In the presence of Michel Barnier, European Commissioner for the Internal Market and Services, a Memorandum of Understanding (MoU) was signed yesterday between European libraries, publishers, authors, and their collecting societies. The MoU comprises a set of key principles that will give European libraries and similar cultural institutions the possibility to digitize and make available on line out-of-commerce books and learned journals which are part of their collections. The principles are not legally binding but rather operate as a facilitator to encourage and underpin voluntary licensing agreements between the said parties.

The MoU stems from the Commission’s Digital Agenda for Europe and the more recent Communication on a Single Market for Intellectual Property Rights. It is complementary to the Commission’s recently adopted legislative proposal on orphan works (i.e. the rightholder in the work is not identified or, even if identified, is not located after a diligent search for the rightholder has been carried out). In contrast to the latter, the MoU is focused on “mass digitization” – for instance of parts of a library’s collection. The principles in the MoU focus on “Voluntary agreements on out-of-commerce works”, “Practical implementation of collective agreements” and “Cross border access to digital libraries”.

According to a working definition for the purpose of the stakeholder dialogue leading up to the MoU a work is out of commerce “when the whole work, in all its versions and manifestations is no longer commercially available in customary channels of commerce, regardless of the existence of tangible copies of the work in libraries and among the public (including through second hand bookshops or antiquarian bookshops).” However, this definition is not necessarily appropriate for the licensing agreements based on the MoU. Therefore, principle 1.3 of the MoU states that it is up to the right holders and the cultural institutions to define the term “out-of-commerce” in each licensing agreement in accordance with customary practices in the country of first publication of the work. Needless to say, the presence of “long tail” distribution of demand for cultural content over the Internet may pose a challenge for establishing a definition of “out-of-commerce.”

The MoU includes a provision trying to solve the problem with so called “outsiders”, i.e. right holders who are not members of the eligible collecting society and/or right holders of orphan works. According to principle 2.4, where a right holder whose work was first published in a particular Member State has not transferred the management of his rights to a collective management organization, the collective management organization which manages rights of the same category in that Member State shall be presumed to manage the rights in respect of such work. To provide some safeguards to outsiders, the same principle holds that right holders shall have the right to opt out of and to withdraw all or parts of their works from the licence scheme derived from any such agreement.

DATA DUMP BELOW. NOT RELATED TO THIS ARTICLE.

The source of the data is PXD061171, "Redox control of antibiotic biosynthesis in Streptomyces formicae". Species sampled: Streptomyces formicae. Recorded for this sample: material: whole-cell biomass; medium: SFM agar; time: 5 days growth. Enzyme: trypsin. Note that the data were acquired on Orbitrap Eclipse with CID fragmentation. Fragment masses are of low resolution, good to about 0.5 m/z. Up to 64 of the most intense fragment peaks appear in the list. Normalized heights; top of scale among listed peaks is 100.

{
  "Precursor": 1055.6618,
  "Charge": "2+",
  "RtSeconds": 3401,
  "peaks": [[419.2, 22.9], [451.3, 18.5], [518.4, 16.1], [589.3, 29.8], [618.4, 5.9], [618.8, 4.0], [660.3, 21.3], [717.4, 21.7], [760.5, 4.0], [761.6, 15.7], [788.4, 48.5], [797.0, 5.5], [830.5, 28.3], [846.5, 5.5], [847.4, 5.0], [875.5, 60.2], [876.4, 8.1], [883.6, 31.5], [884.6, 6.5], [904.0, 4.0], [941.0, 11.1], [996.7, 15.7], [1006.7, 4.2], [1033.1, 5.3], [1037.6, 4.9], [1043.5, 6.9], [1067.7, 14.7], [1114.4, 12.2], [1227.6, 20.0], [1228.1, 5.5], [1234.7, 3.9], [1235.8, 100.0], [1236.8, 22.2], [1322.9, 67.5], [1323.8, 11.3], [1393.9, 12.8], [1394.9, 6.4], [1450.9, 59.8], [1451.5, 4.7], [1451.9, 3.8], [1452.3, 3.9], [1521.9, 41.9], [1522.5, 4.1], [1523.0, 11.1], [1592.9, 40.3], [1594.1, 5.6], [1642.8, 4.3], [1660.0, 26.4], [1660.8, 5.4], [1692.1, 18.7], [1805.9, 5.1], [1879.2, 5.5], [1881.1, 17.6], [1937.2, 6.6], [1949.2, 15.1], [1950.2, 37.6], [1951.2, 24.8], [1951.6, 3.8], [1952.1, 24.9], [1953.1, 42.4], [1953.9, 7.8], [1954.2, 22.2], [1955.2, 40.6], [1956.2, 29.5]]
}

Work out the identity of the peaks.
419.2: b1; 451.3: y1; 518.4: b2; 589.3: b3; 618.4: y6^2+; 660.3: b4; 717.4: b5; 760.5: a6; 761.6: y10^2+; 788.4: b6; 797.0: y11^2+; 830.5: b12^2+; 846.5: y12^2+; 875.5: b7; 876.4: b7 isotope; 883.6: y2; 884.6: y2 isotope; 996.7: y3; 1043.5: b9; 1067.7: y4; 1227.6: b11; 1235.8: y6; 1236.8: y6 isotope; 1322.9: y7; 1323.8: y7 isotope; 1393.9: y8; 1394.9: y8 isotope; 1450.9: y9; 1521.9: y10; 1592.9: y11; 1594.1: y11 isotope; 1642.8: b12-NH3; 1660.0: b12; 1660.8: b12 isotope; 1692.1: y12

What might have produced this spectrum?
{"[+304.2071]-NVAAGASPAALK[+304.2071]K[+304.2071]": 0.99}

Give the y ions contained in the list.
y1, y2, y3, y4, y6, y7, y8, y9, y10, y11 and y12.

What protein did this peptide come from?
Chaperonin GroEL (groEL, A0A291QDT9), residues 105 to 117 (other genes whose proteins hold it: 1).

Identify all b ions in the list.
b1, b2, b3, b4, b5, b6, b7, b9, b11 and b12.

As the MoU is not a legally binding instrument providing rights and obligations, the MoU or any licensing agreement based on it will arguably not provide enough or adequate legal certainty to the cultural institutions for use of works belonging to “outsiders”. For his reason, recital 9 states that legislation might be required to create a legal basis for the presumption of management of outsiders’ rights. The Copyright Acts of some Member States already provide for such legal certainty. One example is the Extended Collective Licensing model as developed in the Nordic countries.

The MoU identifies rights-clearance problems related to cross-border dissemination of copyright protected content. These challenges emanate from the fact that the current European copyright system is (still) based on the principle of territoriality. From this follows that even if a statutory provision is introduced in one Member State to give “true extension” or “presumption” effect to a collective agreement to also encompass outsiders’ rights, this legislative measure would have no effect in other territories (i.e. Member States). For this reason, principle 3.3 holds that the presumption on representation laid down in principle 2.4 shall apply also to acts of use of the work covered by the licence which occur in a Member State which is not the Member State in which the licence was agreed. However, as with the principle on presumption, this principle (being legally non-binding) would possibly not provide the cultural institutions with sufficient legal certainty. For this reason, recital 11 calls upon the Commission should consider the type of legislation necessary to ensure legal certainty in a cross-border context.

The MoU is a major step forward in establishing consensus between cultural institutions and right holders and political support for practical solution to rights-clearance challenges in mass-digitisation projects. However, the MoU stops short of providing the cultural institutions with adequate legal certainty. In addition, the MoU is a sector-specific stakeholder-driven agreement. As pointed out by the Commission, it can therefore not be seen as a solution that can be automatically extended to other print material, other types of works or other uses. The copyright challenges highlighted in the MoU are however of a general nature. For example, similar rights-clearance challenges as regards audiovisual content have been highlighted by the Commission in a recent Green Paper.

In conclusion, the MoU will probably need to be followed up with complementary voluntary and legislative measures covering all areas of copyright. A recent report on Cross-border extended collective licensing elaborates on these questions.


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